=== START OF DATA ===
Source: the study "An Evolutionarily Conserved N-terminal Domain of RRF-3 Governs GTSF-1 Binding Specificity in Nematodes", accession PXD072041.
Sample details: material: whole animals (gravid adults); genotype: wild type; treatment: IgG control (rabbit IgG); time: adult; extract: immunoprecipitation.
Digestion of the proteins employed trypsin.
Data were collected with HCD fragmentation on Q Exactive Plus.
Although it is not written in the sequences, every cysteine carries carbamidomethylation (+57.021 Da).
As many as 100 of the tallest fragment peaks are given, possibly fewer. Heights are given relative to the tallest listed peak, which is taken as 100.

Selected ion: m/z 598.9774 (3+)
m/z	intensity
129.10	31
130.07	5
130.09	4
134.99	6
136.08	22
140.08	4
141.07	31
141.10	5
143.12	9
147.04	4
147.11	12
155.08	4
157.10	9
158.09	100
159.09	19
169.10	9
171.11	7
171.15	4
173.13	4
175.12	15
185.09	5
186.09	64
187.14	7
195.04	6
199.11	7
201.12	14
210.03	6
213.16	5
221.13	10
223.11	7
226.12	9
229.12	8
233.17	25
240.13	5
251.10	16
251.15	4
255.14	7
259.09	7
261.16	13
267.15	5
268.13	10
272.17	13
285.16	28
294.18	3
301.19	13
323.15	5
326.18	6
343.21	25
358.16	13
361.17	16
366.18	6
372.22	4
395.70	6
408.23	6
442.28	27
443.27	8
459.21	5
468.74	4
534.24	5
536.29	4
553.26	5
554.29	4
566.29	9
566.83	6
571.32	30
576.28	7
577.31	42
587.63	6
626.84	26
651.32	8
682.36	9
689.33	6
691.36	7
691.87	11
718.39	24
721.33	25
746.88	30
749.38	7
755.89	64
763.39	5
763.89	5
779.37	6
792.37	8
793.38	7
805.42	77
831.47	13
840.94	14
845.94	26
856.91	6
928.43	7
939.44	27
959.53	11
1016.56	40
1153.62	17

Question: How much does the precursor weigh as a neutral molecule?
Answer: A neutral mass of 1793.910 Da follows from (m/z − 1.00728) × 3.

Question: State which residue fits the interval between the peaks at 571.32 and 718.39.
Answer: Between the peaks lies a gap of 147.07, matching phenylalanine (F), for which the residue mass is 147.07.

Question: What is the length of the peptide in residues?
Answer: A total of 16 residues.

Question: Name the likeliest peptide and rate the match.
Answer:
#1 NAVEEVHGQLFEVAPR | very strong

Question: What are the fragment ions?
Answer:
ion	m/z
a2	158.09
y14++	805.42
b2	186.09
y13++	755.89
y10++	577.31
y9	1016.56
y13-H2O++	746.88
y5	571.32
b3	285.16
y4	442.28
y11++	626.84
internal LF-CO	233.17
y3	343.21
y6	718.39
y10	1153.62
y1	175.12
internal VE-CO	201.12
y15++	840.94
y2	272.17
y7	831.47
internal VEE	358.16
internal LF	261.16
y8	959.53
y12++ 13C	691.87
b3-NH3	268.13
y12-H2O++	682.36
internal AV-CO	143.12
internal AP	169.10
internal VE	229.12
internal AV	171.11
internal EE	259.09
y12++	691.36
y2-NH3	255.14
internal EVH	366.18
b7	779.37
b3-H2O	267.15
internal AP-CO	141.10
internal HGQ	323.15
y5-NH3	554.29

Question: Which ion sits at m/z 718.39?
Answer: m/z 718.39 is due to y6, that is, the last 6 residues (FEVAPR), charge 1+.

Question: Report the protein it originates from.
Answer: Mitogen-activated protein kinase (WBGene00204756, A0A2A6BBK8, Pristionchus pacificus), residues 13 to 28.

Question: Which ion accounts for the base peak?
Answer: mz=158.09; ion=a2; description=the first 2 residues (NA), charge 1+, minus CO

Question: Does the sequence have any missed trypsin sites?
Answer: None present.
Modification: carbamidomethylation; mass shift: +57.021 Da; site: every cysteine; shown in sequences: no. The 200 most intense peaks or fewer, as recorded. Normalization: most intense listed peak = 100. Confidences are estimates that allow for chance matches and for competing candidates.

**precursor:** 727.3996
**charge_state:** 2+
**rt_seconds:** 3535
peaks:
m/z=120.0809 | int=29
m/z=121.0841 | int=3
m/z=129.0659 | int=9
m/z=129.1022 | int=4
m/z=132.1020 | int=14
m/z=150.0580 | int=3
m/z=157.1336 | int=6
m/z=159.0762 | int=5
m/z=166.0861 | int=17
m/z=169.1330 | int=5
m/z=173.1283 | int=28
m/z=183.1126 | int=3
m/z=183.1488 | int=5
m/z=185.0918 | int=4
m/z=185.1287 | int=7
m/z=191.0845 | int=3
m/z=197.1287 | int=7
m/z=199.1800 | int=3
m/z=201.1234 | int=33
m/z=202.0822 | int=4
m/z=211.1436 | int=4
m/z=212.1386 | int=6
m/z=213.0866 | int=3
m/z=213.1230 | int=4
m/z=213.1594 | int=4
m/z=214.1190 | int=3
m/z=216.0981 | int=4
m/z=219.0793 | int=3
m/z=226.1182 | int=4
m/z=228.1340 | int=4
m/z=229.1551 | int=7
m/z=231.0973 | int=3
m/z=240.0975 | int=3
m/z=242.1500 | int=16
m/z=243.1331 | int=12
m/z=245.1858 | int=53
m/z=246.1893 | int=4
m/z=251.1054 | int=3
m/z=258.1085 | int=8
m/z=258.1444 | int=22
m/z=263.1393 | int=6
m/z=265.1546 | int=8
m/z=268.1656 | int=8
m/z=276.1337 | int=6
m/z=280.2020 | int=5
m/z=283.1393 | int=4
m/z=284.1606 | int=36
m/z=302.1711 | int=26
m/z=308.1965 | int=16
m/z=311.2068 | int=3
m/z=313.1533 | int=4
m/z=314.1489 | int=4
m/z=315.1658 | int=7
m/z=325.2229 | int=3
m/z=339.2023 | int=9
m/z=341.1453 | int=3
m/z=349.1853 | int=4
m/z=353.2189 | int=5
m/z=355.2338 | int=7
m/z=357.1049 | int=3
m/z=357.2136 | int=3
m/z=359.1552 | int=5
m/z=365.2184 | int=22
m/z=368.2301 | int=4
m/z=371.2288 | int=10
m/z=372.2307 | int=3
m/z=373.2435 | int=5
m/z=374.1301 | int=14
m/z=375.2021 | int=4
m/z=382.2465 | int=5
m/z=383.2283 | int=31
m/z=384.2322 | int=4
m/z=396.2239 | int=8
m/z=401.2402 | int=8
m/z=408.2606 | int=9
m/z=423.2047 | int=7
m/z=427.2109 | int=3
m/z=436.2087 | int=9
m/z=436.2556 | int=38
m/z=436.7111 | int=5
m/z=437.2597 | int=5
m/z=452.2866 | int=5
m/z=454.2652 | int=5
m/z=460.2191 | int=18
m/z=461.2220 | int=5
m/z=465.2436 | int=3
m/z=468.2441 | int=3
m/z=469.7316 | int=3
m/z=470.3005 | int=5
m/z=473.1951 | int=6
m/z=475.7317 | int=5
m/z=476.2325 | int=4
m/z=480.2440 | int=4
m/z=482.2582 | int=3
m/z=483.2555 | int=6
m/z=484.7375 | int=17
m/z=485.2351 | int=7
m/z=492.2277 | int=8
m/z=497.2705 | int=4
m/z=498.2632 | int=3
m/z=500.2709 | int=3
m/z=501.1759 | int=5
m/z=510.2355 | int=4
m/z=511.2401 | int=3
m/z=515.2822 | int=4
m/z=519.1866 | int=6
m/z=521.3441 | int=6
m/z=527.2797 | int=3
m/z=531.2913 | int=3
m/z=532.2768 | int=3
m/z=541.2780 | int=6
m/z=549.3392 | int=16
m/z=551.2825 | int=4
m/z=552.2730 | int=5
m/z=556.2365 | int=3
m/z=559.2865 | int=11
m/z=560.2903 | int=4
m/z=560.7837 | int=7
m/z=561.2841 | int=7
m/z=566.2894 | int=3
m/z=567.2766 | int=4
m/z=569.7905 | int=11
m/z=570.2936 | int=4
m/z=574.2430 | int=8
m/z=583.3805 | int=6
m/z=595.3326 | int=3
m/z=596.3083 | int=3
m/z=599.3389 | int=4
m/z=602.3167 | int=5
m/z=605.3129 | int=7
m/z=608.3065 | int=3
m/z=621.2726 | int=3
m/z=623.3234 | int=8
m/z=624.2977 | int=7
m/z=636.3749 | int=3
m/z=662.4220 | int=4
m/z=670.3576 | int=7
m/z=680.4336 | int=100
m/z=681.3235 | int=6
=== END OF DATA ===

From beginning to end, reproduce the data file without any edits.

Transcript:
Source: the study "An Evolutionarily Conserved N-terminal Domain of RRF-3 Governs GTSF-1 Binding Specificity in Nematodes", accession PXD072041.
Sample details: material: whole animals (gravid adults); genotype: wild type; treatment: IgG control (rabbit IgG); time: adult; extract: immunoprecipitation.
Digestion of the proteins employed trypsin.
Data were collected with HCD fragmentation on Q Exactive Plus.
Although it is not written in the sequences, every cysteine carries carbamidomethylation (+57.021 Da).
As many as 100 of the tallest fragment peaks are given, possibly fewer. Heights are given relative to the tallest listed peak, which is taken as 100.

Selected ion: m/z 598.9774 (3+)
m/z	intensity
129.10	31
130.07	5
130.09	4
134.99	6
136.08	22
140.08	4
141.07	31
141.10	5
143.12	9
147.04	4
147.11	12
155.08	4
157.10	9
158.09	100
159.09	19
169.10	9
171.11	7
171.15	4
173.13	4
175.12	15
185.09	5
186.09	64
187.14	7
195.04	6
199.11	7
201.12	14
210.03	6
213.16	5
221.13	10
223.11	7
226.12	9
229.12	8
233.17	25
240.13	5
251.10	16
251.15	4
255.14	7
259.09	7
261.16	13
267.15	5
268.13	10
272.17	13
285.16	28
294.18	3
301.19	13
323.15	5
326.18	6
343.21	25
358.16	13
361.17	16
366.18	6
372.22	4
395.70	6
408.23	6
442.28	27
443.27	8
459.21	5
468.74	4
534.24	5
536.29	4
553.26	5
554.29	4
566.29	9
566.83	6
571.32	30
576.28	7
577.31	42
587.63	6
626.84	26
651.32	8
682.36	9
689.33	6
691.36	7
691.87	11
718.39	24
721.33	25
746.88	30
749.38	7
755.89	64
763.39	5
763.89	5
779.37	6
792.37	8
793.38	7
805.42	77
831.47	13
840.94	14
845.94	26
856.91	6
928.43	7
939.44	27
959.53	11
1016.56	40
1153.62	17

Question: How much does the precursor weigh as a neutral molecule?
Answer: A neutral mass of 1793.910 Da follows from (m/z − 1.00728) × 3.

Question: State which residue fits the interval between the peaks at 571.32 and 718.39.
Answer: Between the peaks lies a gap of 147.07, matching phenylalanine (F), for which the residue mass is 147.07.

Question: What is the length of the peptide in residues?
Answer: A total of 16 residues.

Question: Name the likeliest peptide and rate the match.
Answer:
#1 NAVEEVHGQLFEVAPR | very strong

Question: What are the fragment ions?
Answer:
ion	m/z
a2	158.09
y14++	805.42
b2	186.09
y13++	755.89
y10++	577.31
y9	1016.56
y13-H2O++	746.88
y5	571.32
b3	285.16
y4	442.28
y11++	626.84
internal LF-CO	233.17
y3	343.21
y6	718.39
y10	1153.62
y1	175.12
internal VE-CO	201.12
y15++	840.94
y2	272.17
y7	831.47
internal VEE	358.16
internal LF	261.16
y8	959.53
y12++ 13C	691.87
b3-NH3	268.13
y12-H2O++	682.36
internal AV-CO	143.12
internal AP	169.10
internal VE	229.12
internal AV	171.11
internal EE	259.09
y12++	691.36
y2-NH3	255.14
internal EVH	366.18
b7	779.37
b3-H2O	267.15
internal AP-CO	141.10
internal HGQ	323.15
y5-NH3	554.29

Question: Which ion sits at m/z 718.39?
Answer: m/z 718.39 is due to y6, that is, the last 6 residues (FEVAPR), charge 1+.

Question: Report the protein it originates from.
Answer: Mitogen-activated protein kinase (WBGene00204756, A0A2A6BBK8, Pristionchus pacificus), residues 13 to 28.

Question: Which ion accounts for the base peak?
Answer: mz=158.09; ion=a2; description=the first 2 residues (NA), charge 1+, minus CO

Question: Does the sequence have any missed trypsin sites?
Answer: None present.
Modification: carbamidomethylation; mass shift: +57.021 Da; site: every cysteine; shown in sequences: no. The 200 most intense peaks or fewer, as recorded. Normalization: most intense listed peak = 100. Confidences are estimates that allow for chance matches and for competing candidates.

**precursor:** 727.3996
**charge_state:** 2+
**rt_seconds:** 3535
peaks:
m/z=120.0809 | int=29
m/z=121.0841 | int=3
m/z=129.0659 | int=9
m/z=129.1022 | int=4
m/z=132.1020 | int=14
m/z=150.0580 | int=3
m/z=157.1336 | int=6
m/z=159.0762 | int=5
m/z=166.0861 | int=17
m/z=169.1330 | int=5
m/z=173.1283 | int=28
m/z=183.1126 | int=3
m/z=183.1488 | int=5
m/z=185.0918 | int=4
m/z=185.1287 | int=7
m/z=191.0845 | int=3
m/z=197.1287 | int=7
m/z=199.1800 | int=3
m/z=201.1234 | int=33
m/z=202.0822 | int=4
m/z=211.1436 | int=4
m/z=212.1386 | int=6
m/z=213.0866 | int=3
m/z=213.1230 | int=4
m/z=213.1594 | int=4
m/z=214.1190 | int=3
m/z=216.0981 | int=4
m/z=219.0793 | int=3
m/z=226.1182 | int=4
m/z=228.1340 | int=4
m/z=229.1551 | int=7
m/z=231.0973 | int=3
m/z=240.0975 | int=3
m/z=242.1500 | int=16
m/z=243.1331 | int=12
m/z=245.1858 | int=53
m/z=246.1893 | int=4
m/z=251.1054 | int=3
m/z=258.1085 | int=8
m/z=258.1444 | int=22
m/z=263.1393 | int=6
m/z=265.1546 | int=8
m/z=268.1656 | int=8
m/z=276.1337 | int=6
m/z=280.2020 | int=5
m/z=283.1393 | int=4
m/z=284.1606 | int=36
m/z=302.1711 | int=26
m/z=308.1965 | int=16
m/z=311.2068 | int=3
m/z=313.1533 | int=4
m/z=314.1489 | int=4
m/z=315.1658 | int=7
m/z=325.2229 | int=3
m/z=339.2023 | int=9
m/z=341.1453 | int=3
m/z=349.1853 | int=4
m/z=353.2189 | int=5
m/z=355.2338 | int=7
m/z=357.1049 | int=3
m/z=357.2136 | int=3
m/z=359.1552 | int=5
m/z=365.2184 | int=22
m/z=368.2301 | int=4
m/z=371.2288 | int=10
m/z=372.2307 | int=3
m/z=373.2435 | int=5
m/z=374.1301 | int=14
m/z=375.2021 | int=4
m/z=382.2465 | int=5
m/z=383.2283 | int=31
m/z=384.2322 | int=4
m/z=396.2239 | int=8
m/z=401.2402 | int=8
m/z=408.2606 | int=9
m/z=423.2047 | int=7
m/z=427.2109 | int=3
m/z=436.2087 | int=9
m/z=436.2556 | int=38
m/z=436.7111 | int=5
m/z=437.2597 | int=5
m/z=452.2866 | int=5
m/z=454.2652 | int=5
m/z=460.2191 | int=18
m/z=461.2220 | int=5
m/z=465.2436 | int=3
m/z=468.2441 | int=3
m/z=469.7316 | int=3
m/z=470.3005 | int=5
m/z=473.1951 | int=6
m/z=475.7317 | int=5
m/z=476.2325 | int=4
m/z=480.2440 | int=4
m/z=482.2582 | int=3
m/z=483.2555 | int=6
m/z=484.7375 | int=17
m/z=485.2351 | int=7
m/z=492.2277 | int=8
m/z=497.2705 | int=4
m/z=498.2632 | int=3
m/z=500.2709 | int=3
m/z=501.1759 | int=5
m/z=510.2355 | int=4
m/z=511.2401 | int=3
m/z=515.2822 | int=4
m/z=519.1866 | int=6
m/z=521.3441 | int=6
m/z=527.2797 | int=3
m/z=531.2913 | int=3
m/z=532.2768 | int=3
m/z=541.2780 | int=6
m/z=549.3392 | int=16
m/z=551.2825 | int=4
m/z=552.2730 | int=5
m/z=556.2365 | int=3
m/z=559.2865 | int=11
m/z=560.2903 | int=4
m/z=560.7837 | int=7
m/z=561.2841 | int=7
m/z=566.2894 | int=3
m/z=567.2766 | int=4
m/z=569.7905 | int=11
m/z=570.2936 | int=4
m/z=574.2430 | int=8
m/z=583.3805 | int=6
m/z=595.3326 | int=3
m/z=596.3083 | int=3
m/z=599.3389 | int=4
m/z=602.3167 | int=5
m/z=605.3129 | int=7
m/z=608.3065 | int=3
m/z=621.2726 | int=3
m/z=623.3234 | int=8
m/z=624.2977 | int=7
m/z=636.3749 | int=3
m/z=662.4220 | int=4
m/z=670.3576 | int=7
m/z=680.4336 | int=100
m/z=681.3235 | int=6